Headline Feb 12, 2015/ ''' GREY SPACE LAWS :-: REAL SPACE WARS '''



PROBLEMS FOR space start-ups do not end at the edge of the atmosphere.

Dozens of firms want to commercialise space in various ways. Bureaucracy, not just gravity, is holding them back.

Ambitious firms wanting to mine the  MOON   and  asteroids are entering a legal grey area.

A United Nations Outer Space Treaty from 1967 says nations cannot claim sovereignty over celestial bodies, but says nothing about individuals or businesses.

Planetary Resources, a start-up hoping to use Robots to mine asteroids, is lobbying to bring up to date:

''It would be great for the  UN   and major space-faring nations to agree that if a company goes to an asteroid, they'd have the mineral rights for  100  years,'' says its founder,  Eric Anderson.
And then there is the question of vehicle certification to consider also..

The first private astronauts and space tourists may soon take to the skies in new launch vehicles, and the FAA has initially agreed to license commercial spacecraft  without certifying-

 As it does for aircraft, that the vehicles are safe to carry humans.

The idea is that specific safety criteria will become apparent only once the rockets are flying and  (though it is rarely admitted)  an accident eventually happens.

This learning curve will keep costs down makers of the new spacecraft, even if significant compliance expenses are likely when it is over. The exemption was meant to expire  in 2012 but was extended to the end of 2015.

Commercial space companies are understandably keen for it to be extended again: ''In the dawn of aviation, planes had 20 to 30 years before significant legislation applied, '' says George Whitesides, the boss of Virgin Galactic.

For now, space tourists will be obliged to waive any claims against both the American government and the operator.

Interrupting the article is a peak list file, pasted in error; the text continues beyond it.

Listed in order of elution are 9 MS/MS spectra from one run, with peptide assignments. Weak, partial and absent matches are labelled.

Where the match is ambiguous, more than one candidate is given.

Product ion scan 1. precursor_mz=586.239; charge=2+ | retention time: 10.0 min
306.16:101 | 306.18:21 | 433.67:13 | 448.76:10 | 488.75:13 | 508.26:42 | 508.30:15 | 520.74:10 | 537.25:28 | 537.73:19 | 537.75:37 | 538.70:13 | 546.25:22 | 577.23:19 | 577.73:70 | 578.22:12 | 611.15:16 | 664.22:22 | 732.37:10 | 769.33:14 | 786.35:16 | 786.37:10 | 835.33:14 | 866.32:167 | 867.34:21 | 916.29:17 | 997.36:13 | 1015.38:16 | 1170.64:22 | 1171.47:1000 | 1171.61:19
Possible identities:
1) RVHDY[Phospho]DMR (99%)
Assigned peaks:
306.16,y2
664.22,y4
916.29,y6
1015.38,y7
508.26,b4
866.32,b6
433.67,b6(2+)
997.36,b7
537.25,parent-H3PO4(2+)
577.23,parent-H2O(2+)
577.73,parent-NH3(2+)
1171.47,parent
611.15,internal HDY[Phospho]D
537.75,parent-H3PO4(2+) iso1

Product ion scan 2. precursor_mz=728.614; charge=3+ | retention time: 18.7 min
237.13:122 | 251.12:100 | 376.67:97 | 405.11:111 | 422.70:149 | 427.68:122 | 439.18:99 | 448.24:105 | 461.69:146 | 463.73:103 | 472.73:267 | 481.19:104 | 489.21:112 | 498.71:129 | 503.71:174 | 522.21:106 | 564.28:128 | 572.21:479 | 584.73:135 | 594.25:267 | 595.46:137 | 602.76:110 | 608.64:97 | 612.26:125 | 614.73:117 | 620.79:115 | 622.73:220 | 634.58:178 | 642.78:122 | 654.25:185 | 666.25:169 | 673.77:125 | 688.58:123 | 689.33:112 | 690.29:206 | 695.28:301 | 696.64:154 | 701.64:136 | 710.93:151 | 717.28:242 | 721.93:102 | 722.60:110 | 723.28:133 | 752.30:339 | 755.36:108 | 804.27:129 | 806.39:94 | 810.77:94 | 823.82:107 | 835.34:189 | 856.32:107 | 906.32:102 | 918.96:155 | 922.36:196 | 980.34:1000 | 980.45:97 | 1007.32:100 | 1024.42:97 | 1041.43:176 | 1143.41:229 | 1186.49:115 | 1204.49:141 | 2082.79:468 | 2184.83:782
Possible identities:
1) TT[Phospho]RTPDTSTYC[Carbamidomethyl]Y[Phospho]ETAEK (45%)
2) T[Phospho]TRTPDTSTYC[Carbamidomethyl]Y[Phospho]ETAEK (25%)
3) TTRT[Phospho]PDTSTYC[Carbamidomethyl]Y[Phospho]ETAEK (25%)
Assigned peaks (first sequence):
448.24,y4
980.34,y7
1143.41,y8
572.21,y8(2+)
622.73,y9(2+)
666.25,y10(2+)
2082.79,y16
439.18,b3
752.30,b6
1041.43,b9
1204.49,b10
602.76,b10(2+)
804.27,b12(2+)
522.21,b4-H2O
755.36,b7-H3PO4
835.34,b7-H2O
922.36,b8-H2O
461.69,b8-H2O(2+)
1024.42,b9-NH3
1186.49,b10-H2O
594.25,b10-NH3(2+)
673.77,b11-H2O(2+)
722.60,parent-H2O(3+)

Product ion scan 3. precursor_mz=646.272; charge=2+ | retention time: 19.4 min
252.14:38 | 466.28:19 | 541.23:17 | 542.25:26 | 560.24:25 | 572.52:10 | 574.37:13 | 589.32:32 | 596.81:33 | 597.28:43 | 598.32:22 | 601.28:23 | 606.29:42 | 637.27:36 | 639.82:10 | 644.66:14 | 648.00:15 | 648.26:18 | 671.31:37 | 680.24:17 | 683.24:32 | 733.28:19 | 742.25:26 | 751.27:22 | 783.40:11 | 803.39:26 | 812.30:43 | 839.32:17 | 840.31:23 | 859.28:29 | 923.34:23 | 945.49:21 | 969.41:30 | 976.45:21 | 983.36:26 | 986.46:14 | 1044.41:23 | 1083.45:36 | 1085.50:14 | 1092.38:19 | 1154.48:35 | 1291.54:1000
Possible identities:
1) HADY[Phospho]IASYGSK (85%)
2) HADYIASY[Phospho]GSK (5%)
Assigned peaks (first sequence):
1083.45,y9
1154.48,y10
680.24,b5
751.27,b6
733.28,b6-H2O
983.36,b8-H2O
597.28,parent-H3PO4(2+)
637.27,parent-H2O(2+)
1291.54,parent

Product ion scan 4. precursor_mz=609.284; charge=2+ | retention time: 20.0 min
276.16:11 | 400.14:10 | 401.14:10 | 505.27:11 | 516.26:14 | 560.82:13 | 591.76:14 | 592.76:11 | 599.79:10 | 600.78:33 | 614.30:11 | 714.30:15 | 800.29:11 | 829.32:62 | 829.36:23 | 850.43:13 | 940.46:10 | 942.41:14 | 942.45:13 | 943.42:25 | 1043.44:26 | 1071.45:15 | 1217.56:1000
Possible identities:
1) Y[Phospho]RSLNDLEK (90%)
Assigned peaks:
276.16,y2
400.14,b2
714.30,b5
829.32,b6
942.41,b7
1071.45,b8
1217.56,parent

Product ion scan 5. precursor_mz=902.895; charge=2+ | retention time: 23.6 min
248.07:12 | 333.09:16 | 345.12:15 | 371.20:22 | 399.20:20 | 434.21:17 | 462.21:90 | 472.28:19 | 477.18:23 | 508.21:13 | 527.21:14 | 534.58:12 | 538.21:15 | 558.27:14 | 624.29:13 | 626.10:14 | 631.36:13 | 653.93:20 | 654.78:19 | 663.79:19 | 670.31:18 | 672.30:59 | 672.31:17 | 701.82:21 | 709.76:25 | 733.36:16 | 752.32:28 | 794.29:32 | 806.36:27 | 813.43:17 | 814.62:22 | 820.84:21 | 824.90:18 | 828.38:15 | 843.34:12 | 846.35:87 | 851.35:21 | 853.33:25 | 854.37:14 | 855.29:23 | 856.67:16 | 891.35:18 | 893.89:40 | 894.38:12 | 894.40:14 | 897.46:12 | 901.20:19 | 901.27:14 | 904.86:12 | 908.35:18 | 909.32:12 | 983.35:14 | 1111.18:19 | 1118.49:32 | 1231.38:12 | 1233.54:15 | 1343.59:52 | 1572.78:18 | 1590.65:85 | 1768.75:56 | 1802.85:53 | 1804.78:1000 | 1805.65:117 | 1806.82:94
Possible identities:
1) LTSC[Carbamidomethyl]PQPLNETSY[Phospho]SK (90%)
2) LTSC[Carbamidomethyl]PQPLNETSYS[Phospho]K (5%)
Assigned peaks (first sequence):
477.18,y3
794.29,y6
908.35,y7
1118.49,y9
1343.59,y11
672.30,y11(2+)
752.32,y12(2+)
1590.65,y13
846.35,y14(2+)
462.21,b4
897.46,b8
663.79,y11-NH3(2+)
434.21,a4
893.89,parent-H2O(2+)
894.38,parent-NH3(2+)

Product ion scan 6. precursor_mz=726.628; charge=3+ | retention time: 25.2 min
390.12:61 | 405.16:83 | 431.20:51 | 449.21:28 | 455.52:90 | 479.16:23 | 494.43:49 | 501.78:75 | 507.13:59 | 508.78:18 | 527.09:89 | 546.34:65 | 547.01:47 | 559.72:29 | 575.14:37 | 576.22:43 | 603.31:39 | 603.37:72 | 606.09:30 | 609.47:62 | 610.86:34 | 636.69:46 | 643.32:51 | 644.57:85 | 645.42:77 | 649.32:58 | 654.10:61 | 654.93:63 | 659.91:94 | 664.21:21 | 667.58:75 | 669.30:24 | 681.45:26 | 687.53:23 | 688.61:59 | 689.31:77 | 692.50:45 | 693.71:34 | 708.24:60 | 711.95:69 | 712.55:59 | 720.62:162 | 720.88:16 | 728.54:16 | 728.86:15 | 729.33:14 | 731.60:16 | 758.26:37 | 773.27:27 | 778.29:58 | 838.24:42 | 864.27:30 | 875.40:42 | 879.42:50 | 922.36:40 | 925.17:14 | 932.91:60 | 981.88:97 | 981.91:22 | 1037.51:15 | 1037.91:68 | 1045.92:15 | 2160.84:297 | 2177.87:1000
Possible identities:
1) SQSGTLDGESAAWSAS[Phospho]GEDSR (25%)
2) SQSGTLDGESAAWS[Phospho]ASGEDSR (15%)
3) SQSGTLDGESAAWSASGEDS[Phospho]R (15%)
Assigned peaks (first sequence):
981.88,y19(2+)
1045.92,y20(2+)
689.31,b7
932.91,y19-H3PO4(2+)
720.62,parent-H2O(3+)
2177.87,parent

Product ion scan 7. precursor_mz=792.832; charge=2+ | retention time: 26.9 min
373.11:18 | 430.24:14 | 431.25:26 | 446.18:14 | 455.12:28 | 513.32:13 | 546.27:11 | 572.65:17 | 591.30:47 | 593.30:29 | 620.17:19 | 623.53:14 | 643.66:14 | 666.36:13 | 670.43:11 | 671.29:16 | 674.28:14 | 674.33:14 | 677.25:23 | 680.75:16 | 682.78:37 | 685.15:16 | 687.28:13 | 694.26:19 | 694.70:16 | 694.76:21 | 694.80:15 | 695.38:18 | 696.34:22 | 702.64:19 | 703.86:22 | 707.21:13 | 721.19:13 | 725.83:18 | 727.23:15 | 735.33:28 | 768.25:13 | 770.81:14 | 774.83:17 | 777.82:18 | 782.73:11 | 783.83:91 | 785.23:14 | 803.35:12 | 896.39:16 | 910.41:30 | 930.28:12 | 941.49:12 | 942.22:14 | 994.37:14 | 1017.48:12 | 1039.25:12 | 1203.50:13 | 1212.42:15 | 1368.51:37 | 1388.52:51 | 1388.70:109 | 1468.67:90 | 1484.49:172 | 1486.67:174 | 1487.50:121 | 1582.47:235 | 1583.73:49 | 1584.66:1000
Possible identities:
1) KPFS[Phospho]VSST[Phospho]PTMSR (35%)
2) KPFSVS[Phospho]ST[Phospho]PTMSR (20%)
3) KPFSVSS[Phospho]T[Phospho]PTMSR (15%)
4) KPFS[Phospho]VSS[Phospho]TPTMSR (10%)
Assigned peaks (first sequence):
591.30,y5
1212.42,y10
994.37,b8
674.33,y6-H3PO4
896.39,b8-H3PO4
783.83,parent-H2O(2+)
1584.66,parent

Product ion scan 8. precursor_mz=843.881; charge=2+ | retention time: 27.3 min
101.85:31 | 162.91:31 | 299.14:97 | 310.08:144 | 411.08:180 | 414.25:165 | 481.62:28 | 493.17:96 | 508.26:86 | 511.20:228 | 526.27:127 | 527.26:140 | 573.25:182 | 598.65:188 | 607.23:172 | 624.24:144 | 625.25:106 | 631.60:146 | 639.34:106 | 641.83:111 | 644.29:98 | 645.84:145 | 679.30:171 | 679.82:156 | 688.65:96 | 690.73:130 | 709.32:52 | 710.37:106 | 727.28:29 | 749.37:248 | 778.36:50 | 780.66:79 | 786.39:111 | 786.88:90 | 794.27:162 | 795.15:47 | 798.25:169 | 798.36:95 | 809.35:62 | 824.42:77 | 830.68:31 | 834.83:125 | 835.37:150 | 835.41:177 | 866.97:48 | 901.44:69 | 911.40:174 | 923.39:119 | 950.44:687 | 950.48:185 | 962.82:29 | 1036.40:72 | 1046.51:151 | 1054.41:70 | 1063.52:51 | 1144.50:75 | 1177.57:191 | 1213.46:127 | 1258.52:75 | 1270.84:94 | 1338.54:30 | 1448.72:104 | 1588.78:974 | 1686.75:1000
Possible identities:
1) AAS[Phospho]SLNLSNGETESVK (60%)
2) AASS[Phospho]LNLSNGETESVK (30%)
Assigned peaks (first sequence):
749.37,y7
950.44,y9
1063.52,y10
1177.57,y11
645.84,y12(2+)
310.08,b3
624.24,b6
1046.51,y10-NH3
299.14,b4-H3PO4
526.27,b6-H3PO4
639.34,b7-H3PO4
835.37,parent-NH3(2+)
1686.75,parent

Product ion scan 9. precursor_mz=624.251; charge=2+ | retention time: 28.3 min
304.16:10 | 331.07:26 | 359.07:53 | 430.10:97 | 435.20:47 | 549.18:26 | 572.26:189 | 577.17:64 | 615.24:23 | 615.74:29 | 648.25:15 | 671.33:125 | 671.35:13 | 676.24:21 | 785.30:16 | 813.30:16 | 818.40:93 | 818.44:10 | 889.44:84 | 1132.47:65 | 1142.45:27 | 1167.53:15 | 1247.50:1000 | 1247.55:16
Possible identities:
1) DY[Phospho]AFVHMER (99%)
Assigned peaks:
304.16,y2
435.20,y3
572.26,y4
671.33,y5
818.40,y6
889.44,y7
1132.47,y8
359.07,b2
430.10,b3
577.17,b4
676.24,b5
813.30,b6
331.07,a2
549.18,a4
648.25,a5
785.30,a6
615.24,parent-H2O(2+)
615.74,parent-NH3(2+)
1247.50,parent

They will also have to sign an informed-consent  document acknowledging risks of space travel. But some lawyers question whether informed-consent waivers will stand up in court.

''If passengers are not rocket scientists, can they be truly informed to understand the risks they are assuming''  says Rolf Olofsson, a lawyer specialising in space law.

Companies hoping to ferry NASA  astronauts to the International Space Station (ISS)  and beyond will experience extra scrutiny.

SpaceX, a company that has already made two successful cargo deliveries to the ISS, is modifying its  Dragon  spacecraft so that it can carry up to seven astronauts.

This means working alongside and ultimately being certified by  NASA  officials, who are writing regulations on the job. Space X hopes to launch the first manned mission by 2015.

If it does not get airborne before the  FAA's  certification exemption expires whether in  2015  or later, the company may face two sets of regulations.

''When FAA  does step in, if they have safety requirements that are completely different from the ones  NASA  has put forward, then we have a big problem,'' says Garrett  Reisman, a former astronaut who works for SpaceX.

Yet this seems unlikely in an industry that does not even know what regulations it will face in two years' time.

More space start-ups face the more immediate challenges that red tape is making it harder for them to get off the ground at all.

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